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Thrift Savings Plan provides investment options for service members, civilians

By Robert Goetz | 502nd Air Base Wing Public Affairs | November 17, 2017

JOINT BASE SAN ANTONIO, Texas --

A government-sponsored retirement plan that allows participants to contribute as much as $18,000 per year will be the subject of a class from 1-2:30 p.m. Nov. 27 at the Joint Base San Antonio-Randolph Military & Family Readiness Center.

The Thrift Savings Plan offers uniformed service members and Department of Defense civilians a savings and investment plan similar to a 401(k), but with a few more advantages, said Courtney Waggoner, JBSA-Randolph M&FRC personal financial counselor.

“The cost of the plan is 38 cents for every $1,000 invested, while the cost of the average 401(k) is much higher,” she said. “In addition, there are no fees associated with the TSP.”

The class will cover topics such as how to enroll and make contributions, investment funds and options, pre-tax and tax-deferred options, and withdrawals and loans.

TSP investors have five funds to choose from, ranging from the low-risk G Fund, or government securities fund, to the I Fund, international stocks of developed countries, which carries a moderate to high risk. The L Fund, or Lifecycle Fund, is a professionally determined investment mix.

“The Lifecycle Fund is the most diversified, covering all five funds,” Waggoner said. “The G Fund is the default fund – it’s mostly securities with little risk.”

During the class, attendees will also learn how their money will grow with regular contributions to the TSP.

Someone who contributes as little as $30 per month will see their investment grow to nearly $14,000 in 20 years and nearly $60,000 in 40 years, assuming a 6 percent annual rate of return compounded monthly.  

Someone whose budget allows a greater contribution will see even more dramatic gains – nearly $500,000 in 40 years for a monthly contribution of $240.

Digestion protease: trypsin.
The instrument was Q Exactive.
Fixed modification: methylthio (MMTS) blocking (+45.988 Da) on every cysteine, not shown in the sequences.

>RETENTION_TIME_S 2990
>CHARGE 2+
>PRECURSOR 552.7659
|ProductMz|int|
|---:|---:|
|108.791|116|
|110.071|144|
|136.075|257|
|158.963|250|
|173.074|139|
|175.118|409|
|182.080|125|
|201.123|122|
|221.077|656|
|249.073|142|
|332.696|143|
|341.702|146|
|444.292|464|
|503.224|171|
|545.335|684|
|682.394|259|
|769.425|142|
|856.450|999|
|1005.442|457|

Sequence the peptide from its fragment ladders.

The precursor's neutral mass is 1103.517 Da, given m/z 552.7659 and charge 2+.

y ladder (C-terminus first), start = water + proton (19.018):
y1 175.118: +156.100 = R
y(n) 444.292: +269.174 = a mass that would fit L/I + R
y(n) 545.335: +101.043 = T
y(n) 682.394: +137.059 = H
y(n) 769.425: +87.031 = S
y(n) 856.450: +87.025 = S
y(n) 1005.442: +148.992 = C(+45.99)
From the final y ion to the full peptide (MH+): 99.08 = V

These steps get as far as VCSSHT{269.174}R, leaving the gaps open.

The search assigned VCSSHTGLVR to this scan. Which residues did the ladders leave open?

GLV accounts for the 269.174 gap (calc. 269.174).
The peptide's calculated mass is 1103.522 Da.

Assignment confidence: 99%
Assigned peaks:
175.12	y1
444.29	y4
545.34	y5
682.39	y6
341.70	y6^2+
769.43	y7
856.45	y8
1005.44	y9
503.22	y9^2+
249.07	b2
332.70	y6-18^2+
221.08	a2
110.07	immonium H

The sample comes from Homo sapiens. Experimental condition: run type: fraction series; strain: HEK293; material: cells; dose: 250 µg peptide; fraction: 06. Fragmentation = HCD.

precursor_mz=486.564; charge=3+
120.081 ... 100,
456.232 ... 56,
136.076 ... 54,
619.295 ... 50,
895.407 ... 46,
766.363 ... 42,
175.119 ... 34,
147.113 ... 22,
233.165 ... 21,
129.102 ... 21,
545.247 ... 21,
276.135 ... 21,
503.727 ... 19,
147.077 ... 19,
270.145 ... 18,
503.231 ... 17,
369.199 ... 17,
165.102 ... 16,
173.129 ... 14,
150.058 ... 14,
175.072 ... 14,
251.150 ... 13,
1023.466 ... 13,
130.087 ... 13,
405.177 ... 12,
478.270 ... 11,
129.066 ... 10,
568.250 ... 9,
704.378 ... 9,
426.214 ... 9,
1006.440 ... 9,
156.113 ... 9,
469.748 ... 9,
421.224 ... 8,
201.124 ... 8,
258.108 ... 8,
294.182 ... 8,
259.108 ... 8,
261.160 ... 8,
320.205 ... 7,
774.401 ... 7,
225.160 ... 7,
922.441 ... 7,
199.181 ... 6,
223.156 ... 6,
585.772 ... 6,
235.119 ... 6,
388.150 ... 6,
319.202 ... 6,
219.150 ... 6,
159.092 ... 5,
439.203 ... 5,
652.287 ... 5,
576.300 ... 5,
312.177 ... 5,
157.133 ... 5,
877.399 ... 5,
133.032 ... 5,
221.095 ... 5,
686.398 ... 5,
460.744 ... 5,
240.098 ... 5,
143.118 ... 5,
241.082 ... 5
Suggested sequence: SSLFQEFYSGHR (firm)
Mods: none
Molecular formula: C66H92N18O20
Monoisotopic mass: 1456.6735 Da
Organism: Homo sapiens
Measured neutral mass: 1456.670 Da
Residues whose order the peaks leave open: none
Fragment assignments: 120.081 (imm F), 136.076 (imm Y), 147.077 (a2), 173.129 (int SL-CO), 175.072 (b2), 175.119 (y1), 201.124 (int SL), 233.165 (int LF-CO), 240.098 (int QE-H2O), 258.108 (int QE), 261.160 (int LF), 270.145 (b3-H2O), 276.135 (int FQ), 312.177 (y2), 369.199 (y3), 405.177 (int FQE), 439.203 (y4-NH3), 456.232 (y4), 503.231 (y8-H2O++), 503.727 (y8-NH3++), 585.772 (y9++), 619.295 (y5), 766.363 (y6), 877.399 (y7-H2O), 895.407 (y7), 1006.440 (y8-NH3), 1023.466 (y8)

Currently, the maximum amount a TSP investor can contribute is $18,000, but that amount will increase to $18,500 next year.

Service members may also contribute bonus pay, incentive pay and hazardous-duty pay to their TSP.

A big advantage of the TSP is that service members who are enrolled in it will have a retirement nest egg even if they separate from the service prior to 20 years, Waggoner said.

“If you decide not to serve 20 years and don’t participate in TSP, you leave with nothing,” she said. “If you participate, you take that balance with you and it will continue to grow.”

After their military service ends, members can keep their funds in the TSP, transfer their funds to an individual retirement account or other eligible plan or withdraw their funds.

DOD civilians who contribute to the TSP are entitled to a government match, Waggoner said.

“For the first 3 percent an investor contributes, the government will match it dollar for dollar,” she said. “For the next 2 percent, the government will contribute 50 cents to the dollar.”

When the DOD’s Blended Retirement System takes effect in January, new service members will automatically be enrolled in the TSP, Waggoner said. They will have to opt out to cease participation.

Service members will also be entitled to a DOD match, she said.

“They will receive a 1 percent DOD contribution automatically,” Waggoner said. “They will also receive a dollar for dollar match for the 3 percent default. In order to max the matching benefit, they will have to contribute 5 percent.”

For more information on the TSP class, call the M&FRC at 652-5321.

Thrist Saving Plan TSP